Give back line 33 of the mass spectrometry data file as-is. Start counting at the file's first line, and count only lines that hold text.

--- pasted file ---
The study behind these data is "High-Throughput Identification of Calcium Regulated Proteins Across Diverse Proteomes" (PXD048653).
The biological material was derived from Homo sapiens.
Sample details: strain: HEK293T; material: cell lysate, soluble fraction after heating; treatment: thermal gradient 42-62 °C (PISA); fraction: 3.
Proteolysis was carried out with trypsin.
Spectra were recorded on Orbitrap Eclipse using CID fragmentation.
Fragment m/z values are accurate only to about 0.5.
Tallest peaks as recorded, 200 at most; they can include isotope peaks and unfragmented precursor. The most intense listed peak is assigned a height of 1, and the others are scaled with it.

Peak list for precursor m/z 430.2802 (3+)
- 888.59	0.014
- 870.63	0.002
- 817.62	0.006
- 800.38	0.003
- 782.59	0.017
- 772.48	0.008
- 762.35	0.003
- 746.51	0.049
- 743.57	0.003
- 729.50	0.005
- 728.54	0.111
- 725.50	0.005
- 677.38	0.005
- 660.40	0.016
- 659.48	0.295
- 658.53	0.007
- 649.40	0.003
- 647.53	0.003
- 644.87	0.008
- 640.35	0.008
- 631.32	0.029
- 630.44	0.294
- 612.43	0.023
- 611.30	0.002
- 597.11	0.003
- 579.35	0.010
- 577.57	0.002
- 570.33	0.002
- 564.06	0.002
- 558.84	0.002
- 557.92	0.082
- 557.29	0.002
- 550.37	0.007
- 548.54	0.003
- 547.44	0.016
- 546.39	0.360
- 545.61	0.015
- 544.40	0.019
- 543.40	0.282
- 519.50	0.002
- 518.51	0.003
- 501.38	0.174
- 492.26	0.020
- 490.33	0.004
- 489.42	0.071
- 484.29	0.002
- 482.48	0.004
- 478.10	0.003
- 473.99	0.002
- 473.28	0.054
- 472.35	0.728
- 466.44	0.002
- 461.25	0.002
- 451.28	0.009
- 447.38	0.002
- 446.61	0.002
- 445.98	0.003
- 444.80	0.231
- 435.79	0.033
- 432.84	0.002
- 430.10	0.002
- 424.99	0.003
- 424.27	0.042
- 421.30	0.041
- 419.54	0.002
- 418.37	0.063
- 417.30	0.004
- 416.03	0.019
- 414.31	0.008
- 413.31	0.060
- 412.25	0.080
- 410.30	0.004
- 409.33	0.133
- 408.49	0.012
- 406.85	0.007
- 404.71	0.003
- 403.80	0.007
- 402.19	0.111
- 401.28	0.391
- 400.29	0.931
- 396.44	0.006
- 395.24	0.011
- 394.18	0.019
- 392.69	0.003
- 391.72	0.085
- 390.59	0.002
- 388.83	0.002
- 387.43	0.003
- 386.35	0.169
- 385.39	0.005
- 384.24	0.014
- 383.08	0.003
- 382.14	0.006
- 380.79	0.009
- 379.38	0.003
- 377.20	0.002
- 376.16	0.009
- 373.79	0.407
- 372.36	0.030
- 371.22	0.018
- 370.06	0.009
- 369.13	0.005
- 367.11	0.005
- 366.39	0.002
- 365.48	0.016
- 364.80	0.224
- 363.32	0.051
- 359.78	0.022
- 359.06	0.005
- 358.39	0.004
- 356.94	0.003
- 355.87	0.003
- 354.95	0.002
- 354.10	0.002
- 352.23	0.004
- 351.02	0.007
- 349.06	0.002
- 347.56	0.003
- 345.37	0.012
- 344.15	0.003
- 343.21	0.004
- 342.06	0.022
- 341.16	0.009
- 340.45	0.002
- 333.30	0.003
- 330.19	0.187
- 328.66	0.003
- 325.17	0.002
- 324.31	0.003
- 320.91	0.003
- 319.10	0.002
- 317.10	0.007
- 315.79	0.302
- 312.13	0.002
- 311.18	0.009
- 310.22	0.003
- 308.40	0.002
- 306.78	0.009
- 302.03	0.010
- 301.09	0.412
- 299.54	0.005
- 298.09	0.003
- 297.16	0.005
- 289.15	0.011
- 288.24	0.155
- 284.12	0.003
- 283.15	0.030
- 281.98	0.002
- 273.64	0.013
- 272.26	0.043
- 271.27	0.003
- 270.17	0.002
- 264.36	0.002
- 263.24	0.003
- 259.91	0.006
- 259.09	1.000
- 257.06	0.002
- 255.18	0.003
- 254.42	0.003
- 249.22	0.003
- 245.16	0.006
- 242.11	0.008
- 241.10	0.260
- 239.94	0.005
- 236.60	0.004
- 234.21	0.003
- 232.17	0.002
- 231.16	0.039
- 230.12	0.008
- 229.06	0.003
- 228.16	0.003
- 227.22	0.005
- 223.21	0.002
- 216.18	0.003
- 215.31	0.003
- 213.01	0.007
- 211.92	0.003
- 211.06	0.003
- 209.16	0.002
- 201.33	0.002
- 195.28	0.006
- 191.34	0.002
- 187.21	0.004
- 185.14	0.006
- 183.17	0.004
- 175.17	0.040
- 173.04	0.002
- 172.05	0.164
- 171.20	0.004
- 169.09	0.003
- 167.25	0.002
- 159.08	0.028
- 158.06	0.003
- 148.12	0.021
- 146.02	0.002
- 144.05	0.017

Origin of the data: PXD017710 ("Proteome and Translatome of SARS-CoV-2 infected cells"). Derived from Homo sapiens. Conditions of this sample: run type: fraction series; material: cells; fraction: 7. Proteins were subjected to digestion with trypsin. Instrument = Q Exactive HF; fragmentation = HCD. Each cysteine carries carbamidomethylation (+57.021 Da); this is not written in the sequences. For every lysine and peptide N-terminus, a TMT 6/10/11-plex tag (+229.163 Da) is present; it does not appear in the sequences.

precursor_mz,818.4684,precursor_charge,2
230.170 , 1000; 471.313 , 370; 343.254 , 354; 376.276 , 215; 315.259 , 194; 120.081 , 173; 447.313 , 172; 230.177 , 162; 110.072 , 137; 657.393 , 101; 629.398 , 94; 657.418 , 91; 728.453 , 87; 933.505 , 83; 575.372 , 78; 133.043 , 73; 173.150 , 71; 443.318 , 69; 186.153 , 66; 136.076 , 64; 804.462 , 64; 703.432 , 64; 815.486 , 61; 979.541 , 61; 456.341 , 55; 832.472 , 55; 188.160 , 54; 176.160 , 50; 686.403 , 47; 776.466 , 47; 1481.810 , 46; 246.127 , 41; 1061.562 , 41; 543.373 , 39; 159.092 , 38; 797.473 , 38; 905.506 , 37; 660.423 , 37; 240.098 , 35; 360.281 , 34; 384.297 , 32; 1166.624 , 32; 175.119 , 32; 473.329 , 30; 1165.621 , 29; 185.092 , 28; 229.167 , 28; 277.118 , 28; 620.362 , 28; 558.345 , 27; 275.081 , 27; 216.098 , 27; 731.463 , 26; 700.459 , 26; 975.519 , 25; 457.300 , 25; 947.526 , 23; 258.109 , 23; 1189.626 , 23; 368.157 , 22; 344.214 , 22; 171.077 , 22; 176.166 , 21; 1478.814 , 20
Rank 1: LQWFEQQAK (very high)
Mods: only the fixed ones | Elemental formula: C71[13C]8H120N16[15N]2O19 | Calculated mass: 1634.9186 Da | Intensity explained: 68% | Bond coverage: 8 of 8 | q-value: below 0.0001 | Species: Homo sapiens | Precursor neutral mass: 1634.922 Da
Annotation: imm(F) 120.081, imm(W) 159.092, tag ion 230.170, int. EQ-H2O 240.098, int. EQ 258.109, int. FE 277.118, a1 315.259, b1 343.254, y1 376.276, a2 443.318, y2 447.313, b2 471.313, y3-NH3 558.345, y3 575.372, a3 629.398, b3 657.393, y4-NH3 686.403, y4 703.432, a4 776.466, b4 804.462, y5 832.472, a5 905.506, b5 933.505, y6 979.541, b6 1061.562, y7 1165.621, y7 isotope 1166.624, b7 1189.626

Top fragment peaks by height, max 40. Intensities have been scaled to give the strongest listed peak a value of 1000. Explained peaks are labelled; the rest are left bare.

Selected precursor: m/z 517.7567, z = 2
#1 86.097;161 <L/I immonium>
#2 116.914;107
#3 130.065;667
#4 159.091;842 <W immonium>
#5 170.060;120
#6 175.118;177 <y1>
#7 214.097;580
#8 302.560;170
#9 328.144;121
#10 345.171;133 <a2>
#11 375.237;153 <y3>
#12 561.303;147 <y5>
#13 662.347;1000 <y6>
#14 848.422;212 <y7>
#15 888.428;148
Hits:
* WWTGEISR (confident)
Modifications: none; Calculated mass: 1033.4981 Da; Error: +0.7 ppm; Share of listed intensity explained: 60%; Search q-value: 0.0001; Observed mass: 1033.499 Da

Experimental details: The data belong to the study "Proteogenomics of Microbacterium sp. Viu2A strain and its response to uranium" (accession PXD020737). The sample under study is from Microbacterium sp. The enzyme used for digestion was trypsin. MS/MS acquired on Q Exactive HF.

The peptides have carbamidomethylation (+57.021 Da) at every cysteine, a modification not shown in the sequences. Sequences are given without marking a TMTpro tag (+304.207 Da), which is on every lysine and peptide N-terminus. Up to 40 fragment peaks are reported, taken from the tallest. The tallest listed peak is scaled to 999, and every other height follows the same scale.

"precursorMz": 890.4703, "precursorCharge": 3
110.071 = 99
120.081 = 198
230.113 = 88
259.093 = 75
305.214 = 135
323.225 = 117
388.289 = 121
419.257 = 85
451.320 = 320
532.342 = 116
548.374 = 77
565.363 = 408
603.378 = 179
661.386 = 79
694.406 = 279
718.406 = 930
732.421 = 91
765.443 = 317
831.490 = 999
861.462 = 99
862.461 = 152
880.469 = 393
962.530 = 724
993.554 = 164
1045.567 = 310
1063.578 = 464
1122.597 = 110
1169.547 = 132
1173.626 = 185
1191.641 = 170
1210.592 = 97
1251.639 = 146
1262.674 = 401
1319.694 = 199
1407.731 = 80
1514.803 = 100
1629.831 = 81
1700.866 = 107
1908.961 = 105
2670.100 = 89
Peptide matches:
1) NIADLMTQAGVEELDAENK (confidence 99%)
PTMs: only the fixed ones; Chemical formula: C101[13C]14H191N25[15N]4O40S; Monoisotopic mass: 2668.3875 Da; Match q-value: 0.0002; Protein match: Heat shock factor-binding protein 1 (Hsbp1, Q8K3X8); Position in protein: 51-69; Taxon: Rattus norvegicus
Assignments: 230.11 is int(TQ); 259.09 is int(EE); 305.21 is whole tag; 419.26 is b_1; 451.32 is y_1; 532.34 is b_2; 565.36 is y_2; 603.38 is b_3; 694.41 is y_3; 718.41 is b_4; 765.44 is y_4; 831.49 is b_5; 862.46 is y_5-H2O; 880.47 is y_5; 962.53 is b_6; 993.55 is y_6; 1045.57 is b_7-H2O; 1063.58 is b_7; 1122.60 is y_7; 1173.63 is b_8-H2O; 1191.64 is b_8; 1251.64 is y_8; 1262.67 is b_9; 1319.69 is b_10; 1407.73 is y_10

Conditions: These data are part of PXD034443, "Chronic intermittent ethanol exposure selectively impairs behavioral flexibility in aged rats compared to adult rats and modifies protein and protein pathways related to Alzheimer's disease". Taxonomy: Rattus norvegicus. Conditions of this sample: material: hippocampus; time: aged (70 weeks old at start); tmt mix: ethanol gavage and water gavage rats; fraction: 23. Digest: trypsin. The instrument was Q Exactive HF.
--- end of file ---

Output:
- 597.11	0.003